A few years ago one of our good friends had a baby boy. She had been excited about becoming a mother for a while, and she decided that when she delivered that she wanted her own mother in the delivery room with her. When the baby came, and had been checked out and clothed, the nurses gave the baby to my friend to hold for the first time.
And basking in the glow of motherhood, like any new mom, she looked over and said to her own mother, “Have you ever seen anything so perfect?”
And her mom said, “Honey, don’t forget he came with a sin nature too.”
The Problem With Mr. Rogers
Like many of you I grew up watching Mr. Rogers. I’ve read books about what a great man he was, and the thousand ways that he cared for people…especially kids.
But if the rise of “You’re Not Special” graduation talks, stories and literature tell us anything it’s that Mr. Rogers did too good of a job. He was trying to let every child know that they were unique and cared for. And as true and important as that message is, something else came along with it.
Today the major problem most of us think we face is that we don’t have high enough self-esteem. But this is not as common sense as we might think. A few years ago, a psychologist named Lauren Slater wrote an article for the New York Times where she talked about all the social problems that our focus on a high self-esteem has caused. In fact, she says, “people with high self-esteem pose a greater threat to those around them than people with low self-esteem, and feeling bad about yourself is not the source of our country’s biggest, most expensive social problems.’
Now I get the push back. Thinking well of myself sounds pretty healthy, but we should at least be aware that this is a relatively new idea.
Historically, human beings thought that the main problem with the world was not having too low of a view of yourself. Traditionally, cultures thought the real problem was what they called Hubris. Pride. The main problem is that we esteem ourselves too highly.
Leonardo DiCaprio said it this way:
“As soon as enough people give you enough compliments and you’re wielding more power than you’ve ever had in your life, it’s not that you become … arrogant … or become rude to people, but you get a false sense of your own importance and what you’ve accomplished. You actually think you’ve altered the course of history.”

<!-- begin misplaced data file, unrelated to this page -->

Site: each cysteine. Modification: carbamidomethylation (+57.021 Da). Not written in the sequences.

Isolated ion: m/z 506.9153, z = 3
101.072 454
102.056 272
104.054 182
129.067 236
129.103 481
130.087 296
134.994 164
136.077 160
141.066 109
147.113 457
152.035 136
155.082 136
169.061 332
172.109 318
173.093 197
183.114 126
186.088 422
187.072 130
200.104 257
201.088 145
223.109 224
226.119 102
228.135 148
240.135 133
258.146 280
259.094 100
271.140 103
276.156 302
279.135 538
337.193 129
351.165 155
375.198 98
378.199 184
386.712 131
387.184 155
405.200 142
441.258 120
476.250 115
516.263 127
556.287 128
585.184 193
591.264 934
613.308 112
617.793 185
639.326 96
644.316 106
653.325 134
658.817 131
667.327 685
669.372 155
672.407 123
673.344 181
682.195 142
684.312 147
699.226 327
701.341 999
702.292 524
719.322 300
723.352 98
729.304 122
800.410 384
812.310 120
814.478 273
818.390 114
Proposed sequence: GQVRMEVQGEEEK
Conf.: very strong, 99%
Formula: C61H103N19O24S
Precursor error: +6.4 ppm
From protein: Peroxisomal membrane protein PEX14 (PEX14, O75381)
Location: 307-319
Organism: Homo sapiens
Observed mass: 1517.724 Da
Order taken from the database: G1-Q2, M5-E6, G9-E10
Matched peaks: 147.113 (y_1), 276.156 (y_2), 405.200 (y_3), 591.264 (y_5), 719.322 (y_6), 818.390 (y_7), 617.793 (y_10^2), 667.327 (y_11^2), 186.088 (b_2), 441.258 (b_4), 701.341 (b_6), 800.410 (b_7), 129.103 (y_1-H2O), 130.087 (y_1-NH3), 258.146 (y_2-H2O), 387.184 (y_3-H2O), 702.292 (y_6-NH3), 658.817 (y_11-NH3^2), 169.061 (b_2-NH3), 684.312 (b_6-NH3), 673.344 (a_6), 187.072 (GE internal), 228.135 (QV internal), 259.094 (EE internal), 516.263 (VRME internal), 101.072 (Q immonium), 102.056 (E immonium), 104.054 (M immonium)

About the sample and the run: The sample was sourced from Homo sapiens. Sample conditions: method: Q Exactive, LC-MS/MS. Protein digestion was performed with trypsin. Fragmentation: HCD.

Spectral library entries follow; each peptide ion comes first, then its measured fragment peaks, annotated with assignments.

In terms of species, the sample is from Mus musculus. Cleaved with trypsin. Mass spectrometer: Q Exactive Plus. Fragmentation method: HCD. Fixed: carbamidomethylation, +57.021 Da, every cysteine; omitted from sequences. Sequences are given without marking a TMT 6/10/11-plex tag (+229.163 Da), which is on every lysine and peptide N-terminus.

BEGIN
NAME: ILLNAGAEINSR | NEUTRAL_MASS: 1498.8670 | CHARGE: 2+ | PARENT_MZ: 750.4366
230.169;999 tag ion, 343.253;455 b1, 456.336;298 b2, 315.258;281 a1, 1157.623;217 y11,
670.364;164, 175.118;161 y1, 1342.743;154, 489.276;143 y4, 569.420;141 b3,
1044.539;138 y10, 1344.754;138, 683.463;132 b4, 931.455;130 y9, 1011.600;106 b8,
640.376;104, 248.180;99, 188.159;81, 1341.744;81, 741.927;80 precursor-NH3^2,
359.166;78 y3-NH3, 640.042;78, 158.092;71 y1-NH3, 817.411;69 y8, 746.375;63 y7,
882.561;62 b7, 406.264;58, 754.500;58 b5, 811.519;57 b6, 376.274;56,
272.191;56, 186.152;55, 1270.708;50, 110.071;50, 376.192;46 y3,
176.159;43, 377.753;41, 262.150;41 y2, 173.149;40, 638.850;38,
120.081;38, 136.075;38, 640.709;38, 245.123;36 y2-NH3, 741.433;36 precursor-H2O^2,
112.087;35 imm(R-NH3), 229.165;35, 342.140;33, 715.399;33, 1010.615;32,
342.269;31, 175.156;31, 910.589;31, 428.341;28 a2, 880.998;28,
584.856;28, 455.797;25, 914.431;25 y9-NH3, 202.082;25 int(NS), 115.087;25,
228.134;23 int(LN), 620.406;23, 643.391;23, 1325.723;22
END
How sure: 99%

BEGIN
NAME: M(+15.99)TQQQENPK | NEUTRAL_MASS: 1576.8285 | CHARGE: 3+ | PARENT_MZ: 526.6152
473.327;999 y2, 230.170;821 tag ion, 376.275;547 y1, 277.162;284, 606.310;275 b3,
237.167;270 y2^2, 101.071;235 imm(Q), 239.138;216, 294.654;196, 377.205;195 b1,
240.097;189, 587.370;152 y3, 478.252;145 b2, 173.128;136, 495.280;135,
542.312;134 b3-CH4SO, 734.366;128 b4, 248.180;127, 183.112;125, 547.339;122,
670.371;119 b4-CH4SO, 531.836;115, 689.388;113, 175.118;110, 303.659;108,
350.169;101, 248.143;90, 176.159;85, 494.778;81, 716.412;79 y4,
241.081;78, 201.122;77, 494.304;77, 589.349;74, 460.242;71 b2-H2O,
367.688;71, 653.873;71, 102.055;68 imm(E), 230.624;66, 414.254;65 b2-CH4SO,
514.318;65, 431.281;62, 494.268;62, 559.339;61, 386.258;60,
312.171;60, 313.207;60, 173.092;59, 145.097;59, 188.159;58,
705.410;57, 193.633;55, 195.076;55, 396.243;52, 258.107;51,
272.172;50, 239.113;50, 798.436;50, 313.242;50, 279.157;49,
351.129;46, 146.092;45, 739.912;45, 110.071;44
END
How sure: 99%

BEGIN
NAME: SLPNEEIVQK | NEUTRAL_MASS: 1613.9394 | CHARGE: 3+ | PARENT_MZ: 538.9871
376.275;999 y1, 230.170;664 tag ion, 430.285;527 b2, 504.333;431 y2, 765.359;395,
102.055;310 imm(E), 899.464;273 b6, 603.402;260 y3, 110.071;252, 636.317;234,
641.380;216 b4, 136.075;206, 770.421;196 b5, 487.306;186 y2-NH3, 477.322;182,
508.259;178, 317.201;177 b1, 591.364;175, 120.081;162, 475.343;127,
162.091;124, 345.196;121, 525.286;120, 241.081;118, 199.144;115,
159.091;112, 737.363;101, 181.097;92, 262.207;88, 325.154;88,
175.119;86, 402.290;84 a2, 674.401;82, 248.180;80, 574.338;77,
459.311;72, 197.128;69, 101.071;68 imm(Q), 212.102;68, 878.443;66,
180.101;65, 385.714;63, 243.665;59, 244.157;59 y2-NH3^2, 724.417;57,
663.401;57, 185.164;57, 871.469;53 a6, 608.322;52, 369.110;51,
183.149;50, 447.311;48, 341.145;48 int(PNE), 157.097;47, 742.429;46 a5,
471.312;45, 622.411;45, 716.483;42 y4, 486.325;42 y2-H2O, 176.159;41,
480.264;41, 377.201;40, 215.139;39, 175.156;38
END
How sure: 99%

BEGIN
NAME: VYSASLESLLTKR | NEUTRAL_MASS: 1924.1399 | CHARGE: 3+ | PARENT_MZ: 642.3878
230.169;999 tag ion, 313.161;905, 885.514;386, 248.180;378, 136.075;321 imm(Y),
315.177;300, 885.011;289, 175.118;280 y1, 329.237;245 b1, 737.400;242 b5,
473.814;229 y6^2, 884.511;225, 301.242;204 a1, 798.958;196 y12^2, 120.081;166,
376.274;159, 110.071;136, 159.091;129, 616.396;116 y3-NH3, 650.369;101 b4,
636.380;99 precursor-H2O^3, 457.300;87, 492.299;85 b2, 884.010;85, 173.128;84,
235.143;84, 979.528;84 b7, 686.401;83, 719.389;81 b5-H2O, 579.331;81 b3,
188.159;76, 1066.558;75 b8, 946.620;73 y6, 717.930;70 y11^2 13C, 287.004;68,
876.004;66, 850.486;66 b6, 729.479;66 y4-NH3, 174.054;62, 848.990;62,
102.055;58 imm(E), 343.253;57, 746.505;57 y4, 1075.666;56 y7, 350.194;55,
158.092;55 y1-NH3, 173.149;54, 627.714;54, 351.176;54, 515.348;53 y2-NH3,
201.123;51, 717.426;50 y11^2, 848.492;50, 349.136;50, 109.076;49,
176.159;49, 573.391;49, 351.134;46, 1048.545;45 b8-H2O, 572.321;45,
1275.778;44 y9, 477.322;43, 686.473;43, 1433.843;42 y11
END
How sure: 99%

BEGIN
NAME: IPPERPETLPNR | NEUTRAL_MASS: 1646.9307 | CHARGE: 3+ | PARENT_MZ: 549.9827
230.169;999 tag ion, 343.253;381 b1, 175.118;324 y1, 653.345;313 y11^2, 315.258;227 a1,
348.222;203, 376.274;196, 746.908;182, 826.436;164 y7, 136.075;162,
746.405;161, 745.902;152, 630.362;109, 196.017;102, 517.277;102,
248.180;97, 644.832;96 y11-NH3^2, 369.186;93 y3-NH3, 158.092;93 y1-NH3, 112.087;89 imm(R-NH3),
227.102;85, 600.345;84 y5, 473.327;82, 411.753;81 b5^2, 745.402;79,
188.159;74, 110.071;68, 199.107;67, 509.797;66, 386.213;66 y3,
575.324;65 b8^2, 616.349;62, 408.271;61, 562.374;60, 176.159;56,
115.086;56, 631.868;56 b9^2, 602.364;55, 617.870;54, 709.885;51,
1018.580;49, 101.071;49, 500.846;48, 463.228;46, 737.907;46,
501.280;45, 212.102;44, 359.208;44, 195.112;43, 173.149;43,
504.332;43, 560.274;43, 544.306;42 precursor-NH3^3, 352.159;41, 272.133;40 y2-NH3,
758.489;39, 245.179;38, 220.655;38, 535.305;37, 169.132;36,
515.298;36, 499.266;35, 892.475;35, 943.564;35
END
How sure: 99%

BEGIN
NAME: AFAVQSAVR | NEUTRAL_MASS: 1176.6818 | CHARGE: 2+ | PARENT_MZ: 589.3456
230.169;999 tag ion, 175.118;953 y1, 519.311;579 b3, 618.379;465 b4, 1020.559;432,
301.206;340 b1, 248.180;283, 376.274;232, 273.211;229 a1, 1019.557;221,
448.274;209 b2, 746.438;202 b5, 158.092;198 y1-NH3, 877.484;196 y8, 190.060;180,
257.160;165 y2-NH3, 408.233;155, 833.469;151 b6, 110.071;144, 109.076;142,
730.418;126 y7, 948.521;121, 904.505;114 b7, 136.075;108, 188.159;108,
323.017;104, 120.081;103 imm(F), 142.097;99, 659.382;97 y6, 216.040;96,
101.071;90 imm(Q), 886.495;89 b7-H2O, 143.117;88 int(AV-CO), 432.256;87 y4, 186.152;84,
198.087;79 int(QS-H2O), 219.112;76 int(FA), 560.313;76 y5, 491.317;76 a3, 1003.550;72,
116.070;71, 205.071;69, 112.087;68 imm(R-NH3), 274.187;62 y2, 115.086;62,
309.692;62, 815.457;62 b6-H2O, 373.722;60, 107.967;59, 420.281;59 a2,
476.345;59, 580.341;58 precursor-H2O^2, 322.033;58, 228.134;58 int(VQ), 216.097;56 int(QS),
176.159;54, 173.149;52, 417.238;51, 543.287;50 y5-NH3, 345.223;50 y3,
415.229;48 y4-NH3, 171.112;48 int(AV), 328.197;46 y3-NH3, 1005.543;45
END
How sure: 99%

This is the reason I think that the show Breaking Bad resonates with people so much is because we are aware of what goes on inside of us. And we see in a strange way, that being reflected in Walter White.
I think this is why the Neo-Reformed movement is so strong with my Christian peers today. Because somebody is talking about what is really going on inside of me, not just what I wish was going on inside of me.
To be clear, I don’t consider myself a Calvinist but I understand why they are growing in popularity with my age bracket (despite some of the more troubling tenants of their faith) one of the most attractive ideas they have is the one that initially I hated the most.
The idea that people are deeply broken and depraved is starting to make more and more sense to me. Not because of what I read or learn but because of who I am.
Someone is naming the evil at war in my heart.
The Enemy of Hope
Andrew Delbanco was a professor of the Humanities at Columbia UNiversity. He was doing some research on the power of AA meetings and so he took a few weeks and travelled around the country visiting different AA meetings everywhere. Toward the end of his research, Delbanco stumbled into a meeting that would change everything for him.
A sharply dressed young man stood up and shared some of his problems, but unlike most AA meetings, he kept blaming his problems on someone else. They were always the result of him being mistreated or hurt by others. He was not just trying to make excuses for his behavior, he was vowing to get vengeance on all those who had put him in this place.
Every gesture and word gave, in Delbanco’s words, “the impression of grievously wounded pride.” He kept saying phrases like, “I’ve got to take control of my life,” and “I just need to believe more in myself.” And that’s when it happened.
A middle aged black man wearing sunglasses inside, leaned over and whispered to Delbanco, “I used to feel that way too, until I achieved low self-esteem.”
Later Delbanco would write a book on this very moment. He said that “This was more than just a good line. For me, it was the moment I understood in a new way the religion I had claimed to know something about… The man beside me took refuge in the old Calvanist doctrine that pride is the enemy of hope.
Did you catch that? Pride is the enemy of Hope.
The Christian story names evil better than any other story I know of. It makes sense of the good I see in Creation and in other people, as well as the capacity for each of us to do horrible things. We are made from the breath of God but also from dirt. And at our best we keep those two things in tension, at our worst we forget the dirt.
Go back and re-read Genesis 1-11 sometime, at the heart of sin, at the heart of the Fall is Pride.
We often say that Pride goes before the Fall, but in the Bible Pride is the fall.